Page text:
Let us go then, you and I.
When the evening is spread out against the sky
like a patient etherised upon a table;
Let us go, through certain half-deserted streets…
Hanging above bank station from a red crane that pulsates with foggy light warning off incoming aircraft, the metal making slow groaning sounds as the bitterly chill wind nudges the structure into a gentle sway, I look down at the bank of England and hear a cacophony of voices in the city.
But the voices I hear are not of the screaming hordes of city bankers, roping in whithered lovers for an evening of lust soon to be forgotten or morphed into office scandal, they are the voices of the past, explorers who walked these city streets in ours and other ages, who crawled into the dark folds of urban architectures looking for crack, photographs, walls to graph or poetry. I connect with myriad individuals who share my love for plenitude, the inanimate animated.
Dickens was a fellow nighttime crawler, a man wrapped up in a perpetual dream, an explorer of the uncanny who felt “a solemn consideration when I enter a great city by night, that every one of those darkly clustered houses encloses its own secret; that every room in every one of them encloses it’s own secret; that in every beating heart in the hundreds of thousands of breasts there is, in some of its imaginings, a secret the the heart nearest it!”
Our secret is here, looking down on the city we work in, play in; the place where we encounter life in all it monstrous forms. And Dickens stands here with me, laughing at the audacity of this adventure, an approving smirk cracking his extravagant goatee.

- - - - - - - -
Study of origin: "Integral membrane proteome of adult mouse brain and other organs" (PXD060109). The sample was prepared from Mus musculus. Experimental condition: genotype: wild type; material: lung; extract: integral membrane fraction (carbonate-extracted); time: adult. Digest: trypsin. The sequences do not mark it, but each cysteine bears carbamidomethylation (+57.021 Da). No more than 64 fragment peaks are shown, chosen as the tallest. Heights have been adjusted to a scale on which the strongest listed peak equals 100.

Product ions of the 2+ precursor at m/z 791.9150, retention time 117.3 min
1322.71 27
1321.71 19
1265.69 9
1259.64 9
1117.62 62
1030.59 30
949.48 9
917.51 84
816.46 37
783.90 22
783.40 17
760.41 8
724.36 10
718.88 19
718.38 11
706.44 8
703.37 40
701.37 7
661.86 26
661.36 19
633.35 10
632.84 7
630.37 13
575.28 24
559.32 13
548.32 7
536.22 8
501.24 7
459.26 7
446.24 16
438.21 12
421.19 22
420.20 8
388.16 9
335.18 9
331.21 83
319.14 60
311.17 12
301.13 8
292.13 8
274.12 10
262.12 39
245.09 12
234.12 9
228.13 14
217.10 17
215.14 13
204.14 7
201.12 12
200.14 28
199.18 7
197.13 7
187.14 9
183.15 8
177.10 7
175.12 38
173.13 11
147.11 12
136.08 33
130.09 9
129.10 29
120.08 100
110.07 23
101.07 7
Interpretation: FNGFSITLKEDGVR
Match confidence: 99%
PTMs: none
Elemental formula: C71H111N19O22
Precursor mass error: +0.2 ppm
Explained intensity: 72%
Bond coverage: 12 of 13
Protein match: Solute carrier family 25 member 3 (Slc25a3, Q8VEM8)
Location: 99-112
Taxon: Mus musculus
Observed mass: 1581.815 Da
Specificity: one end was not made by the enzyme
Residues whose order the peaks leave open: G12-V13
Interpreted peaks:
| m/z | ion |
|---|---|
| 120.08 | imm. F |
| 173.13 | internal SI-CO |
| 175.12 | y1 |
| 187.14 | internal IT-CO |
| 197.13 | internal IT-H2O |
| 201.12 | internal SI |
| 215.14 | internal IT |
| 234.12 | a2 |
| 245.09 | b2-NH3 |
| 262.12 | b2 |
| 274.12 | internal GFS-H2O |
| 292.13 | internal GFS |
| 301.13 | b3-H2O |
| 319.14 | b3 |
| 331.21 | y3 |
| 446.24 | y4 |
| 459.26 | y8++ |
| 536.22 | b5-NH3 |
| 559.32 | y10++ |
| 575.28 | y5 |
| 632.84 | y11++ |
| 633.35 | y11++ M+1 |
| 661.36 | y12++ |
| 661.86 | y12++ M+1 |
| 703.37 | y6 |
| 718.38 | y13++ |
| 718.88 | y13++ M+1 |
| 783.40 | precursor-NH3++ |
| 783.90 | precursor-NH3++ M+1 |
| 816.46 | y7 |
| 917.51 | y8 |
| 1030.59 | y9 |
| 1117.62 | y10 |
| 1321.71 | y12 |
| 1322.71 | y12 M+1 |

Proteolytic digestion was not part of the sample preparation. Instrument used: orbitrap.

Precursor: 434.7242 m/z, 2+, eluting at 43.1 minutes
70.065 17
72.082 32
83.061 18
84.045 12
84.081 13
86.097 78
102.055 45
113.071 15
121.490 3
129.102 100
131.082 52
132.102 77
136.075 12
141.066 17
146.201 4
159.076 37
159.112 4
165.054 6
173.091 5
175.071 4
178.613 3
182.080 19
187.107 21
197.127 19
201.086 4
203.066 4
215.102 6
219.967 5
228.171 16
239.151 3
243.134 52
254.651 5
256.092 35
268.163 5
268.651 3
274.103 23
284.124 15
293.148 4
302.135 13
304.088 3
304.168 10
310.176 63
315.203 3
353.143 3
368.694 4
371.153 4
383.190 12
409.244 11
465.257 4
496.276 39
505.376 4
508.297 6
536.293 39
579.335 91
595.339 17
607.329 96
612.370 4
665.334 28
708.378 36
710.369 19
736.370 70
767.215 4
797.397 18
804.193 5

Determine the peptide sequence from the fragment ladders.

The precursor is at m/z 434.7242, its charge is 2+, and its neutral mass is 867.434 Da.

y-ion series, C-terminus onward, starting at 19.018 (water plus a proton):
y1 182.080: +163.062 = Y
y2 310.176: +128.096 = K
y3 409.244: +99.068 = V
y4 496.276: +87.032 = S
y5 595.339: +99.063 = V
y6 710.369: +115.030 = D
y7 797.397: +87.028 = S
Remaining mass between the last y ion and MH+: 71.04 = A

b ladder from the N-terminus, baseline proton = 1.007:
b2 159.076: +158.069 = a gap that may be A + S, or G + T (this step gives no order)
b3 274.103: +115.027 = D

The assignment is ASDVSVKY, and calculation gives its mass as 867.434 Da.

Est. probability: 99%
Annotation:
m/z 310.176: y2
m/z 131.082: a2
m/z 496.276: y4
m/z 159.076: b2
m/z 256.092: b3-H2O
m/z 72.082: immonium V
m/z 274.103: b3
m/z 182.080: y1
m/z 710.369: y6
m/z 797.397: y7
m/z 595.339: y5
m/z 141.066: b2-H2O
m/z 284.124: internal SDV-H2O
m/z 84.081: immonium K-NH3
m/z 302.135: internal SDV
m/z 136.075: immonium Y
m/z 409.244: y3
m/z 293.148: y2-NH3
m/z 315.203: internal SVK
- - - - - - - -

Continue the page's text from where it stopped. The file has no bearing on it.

I used to think of infiltration as an masochistic incarnation of urban exploration, a pale shadow of experience, disconnected from roots to history or respect for those that walked before us. But up here, staring down at this city that I am courting, the only city that has replaced my perpetual desire to be intimately attached to another human being, the city of blissful isolation where everyone minds their own fucking business, I am in love with the history of this moment and with the workers who are building our future, one brick at a time.
In our limited time here on the planet, we can choose to stumble through life, working our job, drinking our beer in front of the blaring television in the darkness of “off-time”, blissfully uncaring. We can remain wrapped in an Indian Ashram, walking circles in the garden, in perpetual meditation for meaning, eschewing the trajectory of the age. Or we can hit back, head on, at the age in which we live, mining it for meaning and finding answers to questions both small and large, wherever those journeys may take us. None of these ways of life are better than another. They are just different, little epitaphs to tombs not yet constructed.
The last time I watched The Big Lebowsky, I was stuck anew by the opening narration from the Old Timer:
“…Sometimes there’s a man…who, well, he’s the man for his time and place. He fits right in there.”
One day I may ask for your love London, but for now, thank you for returning my lust. For the first time in my life, I fit right in there.